I listened to all of Bob’s speech and enjoyed it. That’s humility and honesty. Imagine if the SD Taliban gave that a shot? Nah. Bob’s more likely to replace NoMa’am in Pierre than the SDGOP be honest.

    There are aspects of Libertarianism that are attractive, but the survival of the fittest part seems cruel and heartless. Bob’s pragmatic Libertarianism has possibilities.

  11. Porter Lansing 2019-07-22

    ツ Why did the Libertarian cross the road?

    What road?

  12. Catherine Ratliff 2019-07-22

    Good going, Bob. I appreciate you.

  13. Catherine Ratliff 2019-07-22

    When I read “squinchey-eyed evangelicals” the VP sprang to mind. Perfect. Right on, Bob.

  14. TAG 2019-07-22

    I don’t agree with most of the Libertarian platform, but I do think that they could become a viable third party in SD, if not for our current (plurality, first-past-the-post) voting system.

    Some kind of Proportional Representation (PR) voting would enable the growth of thirds parties in general, unlock the tyranny of single-party rule in many places, and would also go a long way towards diffusing all the angst and polarity we currently have in politics.

    I know I often beat that drum, but it really would be a win-win solution, I think. Not just for Dems and third parties in SD, but also for the California GOP, etc. Here’s a video I found recently that explains PR and Duverger’s Law really succinctly:

  15. Cory Allen Heidelberger Post author | 2019-07-22

    Porter, excellent line on roads! Libertarians drive on roads to get to their conventions and grocery stores just like the rest of us. Libertarians need to put forward and get excited about a candidate who can speak to such basic needs and government obligations without falling into absolutist absurdity.

  16. Cory Allen Heidelberger Post author | 2019-07-22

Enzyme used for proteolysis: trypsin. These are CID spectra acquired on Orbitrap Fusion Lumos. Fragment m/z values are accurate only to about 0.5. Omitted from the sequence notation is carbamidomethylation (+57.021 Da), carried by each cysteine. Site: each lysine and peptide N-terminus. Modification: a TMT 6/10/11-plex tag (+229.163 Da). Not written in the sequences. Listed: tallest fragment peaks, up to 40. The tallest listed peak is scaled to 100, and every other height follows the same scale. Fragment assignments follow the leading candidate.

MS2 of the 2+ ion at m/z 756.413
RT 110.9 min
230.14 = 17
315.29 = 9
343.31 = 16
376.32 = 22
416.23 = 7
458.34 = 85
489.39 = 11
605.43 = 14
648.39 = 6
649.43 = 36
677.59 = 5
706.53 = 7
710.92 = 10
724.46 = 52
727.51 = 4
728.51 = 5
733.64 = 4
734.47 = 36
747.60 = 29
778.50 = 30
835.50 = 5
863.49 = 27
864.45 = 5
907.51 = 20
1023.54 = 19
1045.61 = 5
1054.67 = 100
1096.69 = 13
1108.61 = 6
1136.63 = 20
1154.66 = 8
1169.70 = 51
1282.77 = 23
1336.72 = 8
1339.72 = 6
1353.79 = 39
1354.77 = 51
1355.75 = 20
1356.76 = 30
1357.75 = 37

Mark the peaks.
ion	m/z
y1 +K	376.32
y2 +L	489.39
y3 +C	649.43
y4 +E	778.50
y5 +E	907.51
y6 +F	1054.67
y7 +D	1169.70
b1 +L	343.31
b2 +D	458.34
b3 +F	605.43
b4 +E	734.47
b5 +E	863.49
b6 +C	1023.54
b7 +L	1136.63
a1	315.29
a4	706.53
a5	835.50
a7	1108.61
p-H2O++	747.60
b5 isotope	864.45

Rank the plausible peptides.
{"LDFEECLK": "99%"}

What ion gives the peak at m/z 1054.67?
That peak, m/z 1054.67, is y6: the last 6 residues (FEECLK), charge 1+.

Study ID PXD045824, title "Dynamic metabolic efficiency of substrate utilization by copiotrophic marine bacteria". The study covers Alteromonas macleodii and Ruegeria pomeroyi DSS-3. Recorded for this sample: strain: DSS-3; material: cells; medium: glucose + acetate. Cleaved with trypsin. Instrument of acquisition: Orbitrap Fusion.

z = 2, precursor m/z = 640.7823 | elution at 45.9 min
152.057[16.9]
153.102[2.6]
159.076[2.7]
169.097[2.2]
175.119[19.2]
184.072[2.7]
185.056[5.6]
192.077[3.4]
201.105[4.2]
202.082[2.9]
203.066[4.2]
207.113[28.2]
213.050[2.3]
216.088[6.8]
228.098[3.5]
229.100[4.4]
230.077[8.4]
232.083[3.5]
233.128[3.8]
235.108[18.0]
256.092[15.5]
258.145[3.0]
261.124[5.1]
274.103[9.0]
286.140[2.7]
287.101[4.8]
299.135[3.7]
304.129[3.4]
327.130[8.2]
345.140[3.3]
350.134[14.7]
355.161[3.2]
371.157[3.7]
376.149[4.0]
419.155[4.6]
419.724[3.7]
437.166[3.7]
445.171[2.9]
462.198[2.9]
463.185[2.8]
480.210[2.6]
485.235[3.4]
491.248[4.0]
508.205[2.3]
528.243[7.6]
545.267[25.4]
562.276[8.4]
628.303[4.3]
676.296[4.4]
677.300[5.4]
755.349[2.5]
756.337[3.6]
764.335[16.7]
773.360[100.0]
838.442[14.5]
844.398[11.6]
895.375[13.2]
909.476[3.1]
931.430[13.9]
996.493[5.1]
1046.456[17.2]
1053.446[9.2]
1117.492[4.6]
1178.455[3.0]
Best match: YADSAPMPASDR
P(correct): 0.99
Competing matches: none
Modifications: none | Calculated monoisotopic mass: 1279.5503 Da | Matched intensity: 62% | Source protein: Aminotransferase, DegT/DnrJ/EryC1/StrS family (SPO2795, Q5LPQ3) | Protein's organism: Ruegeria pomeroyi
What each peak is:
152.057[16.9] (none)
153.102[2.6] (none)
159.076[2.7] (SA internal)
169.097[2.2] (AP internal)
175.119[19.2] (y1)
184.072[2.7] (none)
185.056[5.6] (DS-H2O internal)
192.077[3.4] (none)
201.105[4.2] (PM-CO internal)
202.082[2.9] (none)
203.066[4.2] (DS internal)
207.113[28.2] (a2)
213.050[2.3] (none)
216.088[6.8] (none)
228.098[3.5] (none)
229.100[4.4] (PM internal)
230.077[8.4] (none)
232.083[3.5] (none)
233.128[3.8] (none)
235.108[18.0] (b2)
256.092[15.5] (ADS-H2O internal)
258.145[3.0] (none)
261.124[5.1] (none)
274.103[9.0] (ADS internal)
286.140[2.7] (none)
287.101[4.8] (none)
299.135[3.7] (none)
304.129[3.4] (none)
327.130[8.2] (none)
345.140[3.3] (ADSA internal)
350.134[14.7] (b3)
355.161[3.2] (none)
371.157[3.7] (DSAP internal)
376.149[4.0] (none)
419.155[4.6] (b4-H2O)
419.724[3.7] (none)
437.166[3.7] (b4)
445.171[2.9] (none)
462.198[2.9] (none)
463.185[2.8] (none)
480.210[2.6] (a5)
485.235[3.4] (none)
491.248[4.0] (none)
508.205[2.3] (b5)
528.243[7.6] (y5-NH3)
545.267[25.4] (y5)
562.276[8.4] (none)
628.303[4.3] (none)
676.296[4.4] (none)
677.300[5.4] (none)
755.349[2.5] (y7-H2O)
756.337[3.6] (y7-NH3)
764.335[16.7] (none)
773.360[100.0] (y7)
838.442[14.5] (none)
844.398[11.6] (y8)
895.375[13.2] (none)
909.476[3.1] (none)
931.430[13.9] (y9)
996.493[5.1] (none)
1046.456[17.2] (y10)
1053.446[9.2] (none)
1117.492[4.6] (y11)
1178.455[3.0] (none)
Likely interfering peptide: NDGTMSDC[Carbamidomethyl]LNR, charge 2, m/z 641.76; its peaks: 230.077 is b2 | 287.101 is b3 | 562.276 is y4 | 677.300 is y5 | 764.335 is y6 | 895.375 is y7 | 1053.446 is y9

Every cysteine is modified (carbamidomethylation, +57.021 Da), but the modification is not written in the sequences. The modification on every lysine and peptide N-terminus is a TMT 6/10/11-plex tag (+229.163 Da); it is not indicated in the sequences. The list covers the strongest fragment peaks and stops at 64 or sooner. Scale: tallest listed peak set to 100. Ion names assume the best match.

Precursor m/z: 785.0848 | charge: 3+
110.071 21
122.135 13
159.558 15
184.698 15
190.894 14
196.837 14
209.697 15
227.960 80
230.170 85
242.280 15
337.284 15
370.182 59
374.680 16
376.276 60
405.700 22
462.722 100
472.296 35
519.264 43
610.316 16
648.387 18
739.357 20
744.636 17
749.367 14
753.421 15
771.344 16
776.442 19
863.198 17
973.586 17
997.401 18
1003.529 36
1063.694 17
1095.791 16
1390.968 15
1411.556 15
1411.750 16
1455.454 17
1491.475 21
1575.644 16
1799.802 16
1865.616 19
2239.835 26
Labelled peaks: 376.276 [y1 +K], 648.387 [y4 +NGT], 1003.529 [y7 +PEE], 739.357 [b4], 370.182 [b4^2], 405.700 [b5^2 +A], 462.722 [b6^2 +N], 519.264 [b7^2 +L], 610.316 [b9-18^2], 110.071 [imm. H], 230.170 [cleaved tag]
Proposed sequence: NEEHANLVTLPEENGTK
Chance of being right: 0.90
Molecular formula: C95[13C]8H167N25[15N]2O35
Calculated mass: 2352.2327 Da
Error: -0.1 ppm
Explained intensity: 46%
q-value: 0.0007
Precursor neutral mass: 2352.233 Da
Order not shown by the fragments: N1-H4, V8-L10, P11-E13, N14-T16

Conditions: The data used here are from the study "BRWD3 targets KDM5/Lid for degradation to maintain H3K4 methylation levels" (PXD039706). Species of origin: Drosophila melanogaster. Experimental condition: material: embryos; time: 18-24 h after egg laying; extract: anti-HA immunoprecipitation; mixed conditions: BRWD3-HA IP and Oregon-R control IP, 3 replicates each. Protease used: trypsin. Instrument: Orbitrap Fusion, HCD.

TAG, your suggestion that Proportional Representation could help Libertarians win seats makes practical sense. Does PR square with Libertarian principles, as an end and as a means?

  17. TAG 2019-07-22

    Cory said: “Does PR square with Libertarian principles, as an end and as a means?”

    I don’t know. They seem to be against the concentration of governmental power generally. It would follow that the stranglehold on power that the majority party has in a given jurisdiction would be distasteful to them.

    On the other hand, I once read that some LP academics argue against participating in elections at all, as they see it as participation in a corrupt system.

    Beyond the LP, I’d love to see more powerful splinter groups from the major parties. The Tea Party has been neutered and assimilated into the “R team”. Independents that caucus with Dems are basically Dems for all practical purposes. The Green Party is invisible. The Blue Dog Coalition should have been a separate party decades ago. The Minnesota Farmer-Labor party should still be a thing. But none of that happens because of our 2-party system. And over time, people’s diverse personal views and opinions gradually coalesce into the group-think of Red or Blue.